Barack Obama looks promising. Against all odds, he is now the Democratic nominee for the President of the United States. A year back, who had the audacity to think that? I have read “The Audacity of Hope” written by Obama himself. He shares much of his ethics/values in the book and if he carries them out when he becomes President, I think we can all have the audacity to hope for a more just and fair tomorrow.
This word ‘audacity” was used by another prominent black leader, the greatest of them all, so far, – Martin Luther King Jr. King fought for the right of the Negro to vote and today, about 40 years later after he was assassinated, a Negro is running for President. What audacity! Now is a good time to reminisce about King. In his Nobel Prize Speech, King said:-
“I accept this award today with an abiding faith in America and an audacious faith in the future of mankind. I refuse to accept the idea of the “is-ness” of man’s present nature makes him morally incapable of reaching up for the eternal ‘oughtness” that forever confronts him. I refuse to accept the idea that man is a mere flotsam and jetsam in the river of life which surrounds him. I refuse to accept the view that mankind is so tragically bound to the starless midnight of racism and war that the bright daybreak of peace and brotherhood can never become a reality. I believe that even amid today’s mortar bursts and whining bullets, there is still hope for a brighter tomorrow. I believe that wounded justice, lying prostrate on the blood-flowing streets of our nation, can be lifted up from this dust of shame to reign supreme among the children of men. I have the audacity to believe that peoples everywhere can have three meals a day for their bodies, education and culture for their minds, and dignity, equality and freedom for their spirits. I believe that what self-centered man have torn down, other-centered men can build up. I still believe that one day mankind will bow down before the altars of God and be crowned triumphant over war and bloodshed and non-violent goodwill will proclaim the rule of the land. I still believe that we shall overcome. This faith can give us courage to face the uncertainties of the future. It will give our tired feet new strength as we continue our forward stride toward the City of Freedom. Today I come to Oslo as a trustee, inspired and with renewed dedication to humanity. I accept this prize on behalf of all men who love peace and brotherhood”.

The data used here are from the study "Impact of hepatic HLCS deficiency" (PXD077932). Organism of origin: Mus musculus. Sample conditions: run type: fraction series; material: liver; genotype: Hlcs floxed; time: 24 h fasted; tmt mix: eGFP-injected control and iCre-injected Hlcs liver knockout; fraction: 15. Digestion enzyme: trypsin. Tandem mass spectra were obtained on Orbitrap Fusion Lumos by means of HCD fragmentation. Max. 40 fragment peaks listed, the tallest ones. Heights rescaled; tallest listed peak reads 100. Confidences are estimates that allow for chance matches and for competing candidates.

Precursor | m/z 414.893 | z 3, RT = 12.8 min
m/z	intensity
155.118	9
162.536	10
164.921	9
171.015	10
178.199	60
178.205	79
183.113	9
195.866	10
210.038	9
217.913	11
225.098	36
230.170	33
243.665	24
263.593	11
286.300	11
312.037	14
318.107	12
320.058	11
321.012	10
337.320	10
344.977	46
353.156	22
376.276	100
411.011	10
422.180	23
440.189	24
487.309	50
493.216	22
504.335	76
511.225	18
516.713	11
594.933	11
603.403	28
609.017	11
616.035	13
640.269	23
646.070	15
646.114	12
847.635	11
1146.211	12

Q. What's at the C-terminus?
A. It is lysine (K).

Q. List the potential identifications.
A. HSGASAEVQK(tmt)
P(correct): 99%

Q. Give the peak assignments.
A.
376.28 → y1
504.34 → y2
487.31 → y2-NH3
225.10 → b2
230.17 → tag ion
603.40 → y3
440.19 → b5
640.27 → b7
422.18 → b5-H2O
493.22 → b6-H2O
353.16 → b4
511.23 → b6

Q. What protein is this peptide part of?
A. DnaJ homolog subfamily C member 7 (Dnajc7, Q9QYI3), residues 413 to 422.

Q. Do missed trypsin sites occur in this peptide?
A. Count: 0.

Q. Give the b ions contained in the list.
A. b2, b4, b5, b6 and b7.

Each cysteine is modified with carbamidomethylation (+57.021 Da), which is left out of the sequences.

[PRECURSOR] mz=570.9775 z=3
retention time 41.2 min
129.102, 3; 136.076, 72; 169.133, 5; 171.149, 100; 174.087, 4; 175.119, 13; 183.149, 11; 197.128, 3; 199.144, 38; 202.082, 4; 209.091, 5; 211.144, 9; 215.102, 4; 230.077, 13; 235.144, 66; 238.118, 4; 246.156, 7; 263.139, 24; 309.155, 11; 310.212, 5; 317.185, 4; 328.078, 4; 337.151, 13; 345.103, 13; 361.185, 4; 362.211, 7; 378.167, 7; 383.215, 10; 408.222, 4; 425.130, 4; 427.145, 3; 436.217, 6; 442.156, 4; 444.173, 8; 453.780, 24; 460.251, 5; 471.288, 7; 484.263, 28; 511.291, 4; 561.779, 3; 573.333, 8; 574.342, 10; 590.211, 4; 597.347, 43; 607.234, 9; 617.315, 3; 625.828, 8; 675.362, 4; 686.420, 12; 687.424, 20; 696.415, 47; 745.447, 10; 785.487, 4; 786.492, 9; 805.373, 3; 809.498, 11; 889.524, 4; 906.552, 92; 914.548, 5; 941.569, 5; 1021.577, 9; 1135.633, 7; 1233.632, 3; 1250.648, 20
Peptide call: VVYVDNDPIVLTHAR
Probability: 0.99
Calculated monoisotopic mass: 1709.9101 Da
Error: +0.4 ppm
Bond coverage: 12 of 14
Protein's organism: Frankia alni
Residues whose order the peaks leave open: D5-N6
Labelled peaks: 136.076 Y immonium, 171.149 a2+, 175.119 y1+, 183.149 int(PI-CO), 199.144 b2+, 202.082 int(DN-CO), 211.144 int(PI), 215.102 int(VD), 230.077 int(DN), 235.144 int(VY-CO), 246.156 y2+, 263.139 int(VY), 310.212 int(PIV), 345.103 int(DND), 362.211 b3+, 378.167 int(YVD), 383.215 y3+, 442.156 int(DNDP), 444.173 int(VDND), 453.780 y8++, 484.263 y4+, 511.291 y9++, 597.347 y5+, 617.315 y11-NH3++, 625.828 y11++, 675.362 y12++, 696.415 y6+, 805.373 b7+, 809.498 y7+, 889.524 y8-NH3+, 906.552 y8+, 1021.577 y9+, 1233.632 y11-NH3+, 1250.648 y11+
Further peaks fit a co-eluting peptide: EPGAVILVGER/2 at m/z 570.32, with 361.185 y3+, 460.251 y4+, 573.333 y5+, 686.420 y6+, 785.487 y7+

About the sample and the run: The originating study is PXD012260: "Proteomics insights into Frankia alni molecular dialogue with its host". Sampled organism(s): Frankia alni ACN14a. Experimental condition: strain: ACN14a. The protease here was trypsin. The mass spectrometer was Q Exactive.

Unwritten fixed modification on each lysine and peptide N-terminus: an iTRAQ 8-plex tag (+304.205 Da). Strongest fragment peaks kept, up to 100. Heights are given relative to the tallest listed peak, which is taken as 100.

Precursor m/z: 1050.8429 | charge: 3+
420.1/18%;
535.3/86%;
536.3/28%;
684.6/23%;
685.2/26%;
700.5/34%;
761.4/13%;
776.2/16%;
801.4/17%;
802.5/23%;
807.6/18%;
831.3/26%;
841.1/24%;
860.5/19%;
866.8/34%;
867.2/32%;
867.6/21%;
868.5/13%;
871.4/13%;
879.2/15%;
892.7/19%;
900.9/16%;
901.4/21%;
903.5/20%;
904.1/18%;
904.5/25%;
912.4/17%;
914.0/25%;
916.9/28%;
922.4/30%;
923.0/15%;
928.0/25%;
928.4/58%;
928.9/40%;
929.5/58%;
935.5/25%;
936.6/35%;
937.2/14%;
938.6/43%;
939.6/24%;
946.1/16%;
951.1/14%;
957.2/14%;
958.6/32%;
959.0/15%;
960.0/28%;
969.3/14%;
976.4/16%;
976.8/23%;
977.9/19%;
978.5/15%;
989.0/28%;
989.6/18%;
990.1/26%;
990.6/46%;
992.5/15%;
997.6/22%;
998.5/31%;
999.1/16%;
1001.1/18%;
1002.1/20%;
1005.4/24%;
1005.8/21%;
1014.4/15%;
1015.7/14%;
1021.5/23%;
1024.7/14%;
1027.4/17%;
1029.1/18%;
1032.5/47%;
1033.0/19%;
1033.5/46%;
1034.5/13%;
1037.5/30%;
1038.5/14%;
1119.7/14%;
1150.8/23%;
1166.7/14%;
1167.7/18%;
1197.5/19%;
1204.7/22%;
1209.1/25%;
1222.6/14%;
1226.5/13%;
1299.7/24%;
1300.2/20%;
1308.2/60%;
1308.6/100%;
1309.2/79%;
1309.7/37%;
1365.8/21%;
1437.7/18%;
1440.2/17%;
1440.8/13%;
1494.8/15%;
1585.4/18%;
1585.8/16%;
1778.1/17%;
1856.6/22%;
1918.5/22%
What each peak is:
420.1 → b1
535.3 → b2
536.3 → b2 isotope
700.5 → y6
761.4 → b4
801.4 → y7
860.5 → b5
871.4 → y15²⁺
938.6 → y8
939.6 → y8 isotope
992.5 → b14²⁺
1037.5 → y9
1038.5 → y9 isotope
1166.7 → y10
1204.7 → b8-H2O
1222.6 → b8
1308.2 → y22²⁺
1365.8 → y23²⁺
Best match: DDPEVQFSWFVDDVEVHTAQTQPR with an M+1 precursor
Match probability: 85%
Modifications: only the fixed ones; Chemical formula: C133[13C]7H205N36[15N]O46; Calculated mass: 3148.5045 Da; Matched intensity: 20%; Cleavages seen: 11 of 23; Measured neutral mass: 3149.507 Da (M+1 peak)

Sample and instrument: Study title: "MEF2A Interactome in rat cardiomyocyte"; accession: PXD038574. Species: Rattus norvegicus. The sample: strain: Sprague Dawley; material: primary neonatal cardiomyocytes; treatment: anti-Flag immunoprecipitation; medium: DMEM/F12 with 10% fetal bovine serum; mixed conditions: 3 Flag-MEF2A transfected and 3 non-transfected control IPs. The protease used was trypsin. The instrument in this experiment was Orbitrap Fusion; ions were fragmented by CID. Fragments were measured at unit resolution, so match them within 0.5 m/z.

King also said in his “How long” speech:-
We must come to see that the end we seek is a society at peace with itself, a society that can live with its conscience. That will be a day not of the white man, not of the black man. That will be the day of man as man. I know you are asking today, “How long will it take?” I come to you this afternoon however difficult the moment, however frustrating the hour, it will not be long, because truth crushed to earth will rise again.
How long? Not long, because no lie can live forever.
How long? Not long, because you reap what you sow
How long? Not long, because the arc of the moral universe is long, but it bends towards justice.
And then we have the King’s “I have a dream” speech:-
“I have a dream today!’
I have a dream that one day every valley, shall be exalted, every hill and mountain shall be made low, the rough places will be made plain and the crooked places will be made straight and the glory of the Lord will be revealed and all flesh shall see it together.